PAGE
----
Not You Too, Subaru!

Steph Willems
by Steph Willems
not you too subaru

Everyone’s doing it, and now it seems Subaru has joined the maddening crowd of sales reporting conformity.

Not long ago, Subaru, like most every other automaker, reported its sales totals on a monthly basis. And why wouldn’t it? The previous decade saw the brand’s popularity expand massively in the U.S., with volume up not on an annual basis, but on a monthly, year-over-year basis. It pulled off the latter feat 93 consecutive times.

Alas, times change.

As reported by Automotive News ahead of Wednesday’s June sales results, Subaru will join the herd in switching to quarterly sales reporting. Frankly, we blame Ford for kicking off the trend, more or less.

Yes, analysts will tell you how quarterly reports provide a more accurate measure of an automaker’s performance, but it annoys us just the same. After the June report, the next Subaru sales update will be on October 1st, then January 1st, and so on. The exception has now become the norm, with only Toyota, Honda, Hyundai/Kia, and Mazda still choosing to update the public on a monthly basis. Volvo, too.

And who knows how long that will last.

Last month, Subaru of America CEO Tom Doll stated the brand’s new prediction for 2020, which — unsurprisingly — is not the lofty, record figure quoted at the outset of the year. Through the end of May, Subaru’s year-to-date sales were down 23 percent in the United States as a result of pandemic-related lockdowns. If monthly reporting is really all about telegraphing your brand’s strengths to the media, then Subaru clearly doesn’t see as much good news going forward.

That said, May’s sales were down only 19 percent on a year-over-year basis, which was better than the industry as a whole. Sales of the Forester and WRX were actually up on a year-over-year basis, with the Forester figure setting a new May record for the model.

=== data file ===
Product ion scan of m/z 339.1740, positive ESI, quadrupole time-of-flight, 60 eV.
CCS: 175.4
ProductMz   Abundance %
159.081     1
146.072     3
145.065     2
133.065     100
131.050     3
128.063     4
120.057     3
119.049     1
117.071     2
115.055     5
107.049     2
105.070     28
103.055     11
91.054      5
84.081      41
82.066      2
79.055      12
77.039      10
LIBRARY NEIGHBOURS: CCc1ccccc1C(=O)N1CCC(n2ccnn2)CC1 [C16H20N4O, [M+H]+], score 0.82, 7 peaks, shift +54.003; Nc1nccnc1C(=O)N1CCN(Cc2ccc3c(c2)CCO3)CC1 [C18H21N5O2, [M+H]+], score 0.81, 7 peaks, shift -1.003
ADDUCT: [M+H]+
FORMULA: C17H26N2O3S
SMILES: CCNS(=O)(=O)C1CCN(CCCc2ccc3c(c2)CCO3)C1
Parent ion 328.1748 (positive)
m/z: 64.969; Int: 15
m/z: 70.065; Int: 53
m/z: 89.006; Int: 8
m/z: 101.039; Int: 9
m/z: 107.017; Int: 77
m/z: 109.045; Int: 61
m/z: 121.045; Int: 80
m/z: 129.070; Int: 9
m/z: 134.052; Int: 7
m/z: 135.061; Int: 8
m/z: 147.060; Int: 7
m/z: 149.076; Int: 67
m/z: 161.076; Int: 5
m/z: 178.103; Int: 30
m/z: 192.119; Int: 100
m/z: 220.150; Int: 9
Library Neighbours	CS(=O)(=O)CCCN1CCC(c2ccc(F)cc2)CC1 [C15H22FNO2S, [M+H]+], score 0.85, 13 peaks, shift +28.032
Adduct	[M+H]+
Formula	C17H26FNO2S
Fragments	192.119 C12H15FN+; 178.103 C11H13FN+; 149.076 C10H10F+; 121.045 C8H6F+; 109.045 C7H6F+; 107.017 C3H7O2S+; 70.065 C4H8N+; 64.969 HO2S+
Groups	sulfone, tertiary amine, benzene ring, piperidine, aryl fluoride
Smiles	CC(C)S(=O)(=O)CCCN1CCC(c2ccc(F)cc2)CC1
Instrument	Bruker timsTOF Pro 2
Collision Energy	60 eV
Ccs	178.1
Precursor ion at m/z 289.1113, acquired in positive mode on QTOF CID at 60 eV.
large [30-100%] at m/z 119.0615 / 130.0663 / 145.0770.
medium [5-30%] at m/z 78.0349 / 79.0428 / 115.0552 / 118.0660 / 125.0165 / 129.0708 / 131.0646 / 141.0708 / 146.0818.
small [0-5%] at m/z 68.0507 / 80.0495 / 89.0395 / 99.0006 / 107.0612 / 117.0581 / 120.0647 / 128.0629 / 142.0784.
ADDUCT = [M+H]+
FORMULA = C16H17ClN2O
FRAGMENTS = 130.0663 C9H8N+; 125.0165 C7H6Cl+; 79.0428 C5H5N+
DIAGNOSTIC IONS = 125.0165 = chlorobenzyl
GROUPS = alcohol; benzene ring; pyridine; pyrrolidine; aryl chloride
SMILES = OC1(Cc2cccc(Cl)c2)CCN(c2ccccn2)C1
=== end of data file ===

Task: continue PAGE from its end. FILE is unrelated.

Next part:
[Image: Subaru]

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  • Inside Looking Out Inside Looking Out on Jul 01, 2020

    Shame on you Subaru! It is time to start boycotting Subaru, says my cat.

  • Conundrum Conundrum on Jul 02, 2020

    I suppose the freelance auto industry "consultants" will be further put out by this. I always think of Maryann Keller as the lead "consultant" without much of a clue, don't know why. Monthly pontification gives away to quarterly, so that's a few articles less to hawk to pay the bills. Nobody else cares.

  • Jim Bonham Thanks.
  • Luke42 I just bought a 3-row Tesla Model Y.If Toyota made a similar vehicle, I would have bought that instead. I'm former Prius owner, and would have bought a Prius-like EV if it were available.Toyota hasn't tried to compete with the Model Y. GM made the Bolt EUV, and Ford made the Mach-E. Tesla beat them all fair and square, but Toyota didn't even try.[Shrug]
  • RHD Toyota is trying to hedge their bets, and have something for everyone. They also may be farther behind in developing electric vehicles than they care to admit. Japanese corporations sometimes come up with cutting-edge products, such as the Sony Walkman. Large corporations (and not just Japanese corporations) tend to be like GM, though - too many voices just don't get heard, to the long-term detriment of the entity.
  • Randy in rocklin The Japanese can be so smart and yet so dumb. I'm America-Japanese and they really can be dumb sometimes like their masking paranoia.
  • Bunkie The Flying Flea has a fascinating story and served, inadvertently, to broaden the understanding of aircraft design. The crash described in the article is only part of the tale.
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